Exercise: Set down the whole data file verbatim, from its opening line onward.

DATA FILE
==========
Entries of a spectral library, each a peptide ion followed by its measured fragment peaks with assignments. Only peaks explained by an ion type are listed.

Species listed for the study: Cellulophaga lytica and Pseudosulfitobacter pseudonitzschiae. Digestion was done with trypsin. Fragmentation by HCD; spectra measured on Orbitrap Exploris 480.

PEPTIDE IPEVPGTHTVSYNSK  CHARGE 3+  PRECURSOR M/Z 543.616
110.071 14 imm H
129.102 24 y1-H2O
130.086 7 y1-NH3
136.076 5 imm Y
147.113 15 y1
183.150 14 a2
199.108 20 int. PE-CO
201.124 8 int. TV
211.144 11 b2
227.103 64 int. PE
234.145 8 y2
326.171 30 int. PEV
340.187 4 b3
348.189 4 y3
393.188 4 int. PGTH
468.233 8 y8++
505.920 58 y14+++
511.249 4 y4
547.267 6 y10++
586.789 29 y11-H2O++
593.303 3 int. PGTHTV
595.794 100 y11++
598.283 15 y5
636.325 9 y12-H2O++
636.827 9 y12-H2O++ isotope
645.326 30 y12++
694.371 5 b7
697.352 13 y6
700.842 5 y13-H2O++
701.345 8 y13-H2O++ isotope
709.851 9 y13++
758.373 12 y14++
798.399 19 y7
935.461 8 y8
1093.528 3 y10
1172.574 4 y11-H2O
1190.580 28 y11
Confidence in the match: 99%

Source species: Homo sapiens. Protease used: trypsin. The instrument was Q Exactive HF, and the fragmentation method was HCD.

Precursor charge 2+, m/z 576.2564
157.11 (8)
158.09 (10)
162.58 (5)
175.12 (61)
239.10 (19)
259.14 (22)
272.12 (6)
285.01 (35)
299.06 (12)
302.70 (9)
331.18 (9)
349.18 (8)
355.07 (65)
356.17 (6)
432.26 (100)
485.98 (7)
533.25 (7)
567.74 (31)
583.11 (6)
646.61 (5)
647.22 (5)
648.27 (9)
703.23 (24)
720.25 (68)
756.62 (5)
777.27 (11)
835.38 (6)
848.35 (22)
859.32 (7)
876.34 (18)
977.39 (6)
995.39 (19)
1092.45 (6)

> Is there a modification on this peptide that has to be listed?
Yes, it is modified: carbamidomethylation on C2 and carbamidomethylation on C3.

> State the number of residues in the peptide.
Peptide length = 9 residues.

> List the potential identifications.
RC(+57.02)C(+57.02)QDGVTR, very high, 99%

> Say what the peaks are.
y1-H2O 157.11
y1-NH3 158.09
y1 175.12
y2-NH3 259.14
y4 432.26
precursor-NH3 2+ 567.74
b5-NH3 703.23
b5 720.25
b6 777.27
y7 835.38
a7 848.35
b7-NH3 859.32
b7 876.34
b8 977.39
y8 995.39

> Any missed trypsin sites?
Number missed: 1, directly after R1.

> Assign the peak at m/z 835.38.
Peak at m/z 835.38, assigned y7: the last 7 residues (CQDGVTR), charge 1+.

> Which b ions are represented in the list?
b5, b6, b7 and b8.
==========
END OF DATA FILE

Entries of a spectral library, each a peptide ion followed by its measured fragment peaks with assignments. Only peaks explained by an ion type are listed.

Species listed for the study: Cellulophaga lytica and Pseudosulfitobacter pseudonitzschiae. Digestion was done with trypsin. Fragmentation by HCD; spectra measured on Orbitrap Exploris 480.

PEPTIDE IPEVPGTHTVSYNSK  CHARGE 3+  PRECURSOR M/Z 543.616
110.071 14 imm H
129.102 24 y1-H2O
130.086 7 y1-NH3
136.076 5 imm Y
147.113 15 y1
183.150 14 a2
199.108 20 int. PE-CO
201.124 8 int. TV
211.144 11 b2
227.103 64 int. PE
234.145 8 y2
326.171 30 int. PEV
340.187 4 b3
348.189 4 y3
393.188 4 int. PGTH
468.233 8 y8++
505.920 58 y14+++
511.249 4 y4
547.267 6 y10++
586.789 29 y11-H2O++
593.303 3 int. PGTHTV
595.794 100 y11++
598.283 15 y5
636.325 9 y12-H2O++
636.827 9 y12-H2O++ isotope
645.326 30 y12++
694.371 5 b7
697.352 13 y6
700.842 5 y13-H2O++
701.345 8 y13-H2O++ isotope
709.851 9 y13++
758.373 12 y14++
798.399 19 y7
935.461 8 y8
1093.528 3 y10
1172.574 4 y11-H2O
1190.580 28 y11
Confidence in the match: 99%

Source species: Homo sapiens. Protease used: trypsin. The instrument was Q Exactive HF, and the fragmentation method was HCD.

Precursor charge 2+, m/z 576.2564
157.11 (8)
158.09 (10)
162.58 (5)
175.12 (61)
239.10 (19)
259.14 (22)
272.12 (6)
285.01 (35)
299.06 (12)
302.70 (9)
331.18 (9)
349.18 (8)
355.07 (65)
356.17 (6)
432.26 (100)
485.98 (7)
533.25 (7)
567.74 (31)
583.11 (6)
646.61 (5)
647.22 (5)
648.27 (9)
703.23 (24)
720.25 (68)
756.62 (5)
777.27 (11)
835.38 (6)
848.35 (22)
859.32 (7)
876.34 (18)
977.39 (6)
995.39 (19)
1092.45 (6)

> Is there a modification on this peptide that has to be listed?
Yes, it is modified: carbamidomethylation on C2 and carbamidomethylation on C3.

> State the number of residues in the peptide.
Peptide length = 9 residues.

> List the potential identifications.
RC(+57.02)C(+57.02)QDGVTR, very high, 99%

> Say what the peaks are.
y1-H2O 157.11
y1-NH3 158.09
y1 175.12
y2-NH3 259.14
y4 432.26
precursor-NH3 2+ 567.74
b5-NH3 703.23
b5 720.25
b6 777.27
y7 835.38
a7 848.35
b7-NH3 859.32
b7 876.34
b8 977.39
y8 995.39

> Any missed trypsin sites?
Number missed: 1, directly after R1.

> Assign the peak at m/z 835.38.
Peak at m/z 835.38, assigned y7: the last 7 residues (CQDGVTR), charge 1+.

> Which b ions are represented in the list?
b5, b6, b7 and b8.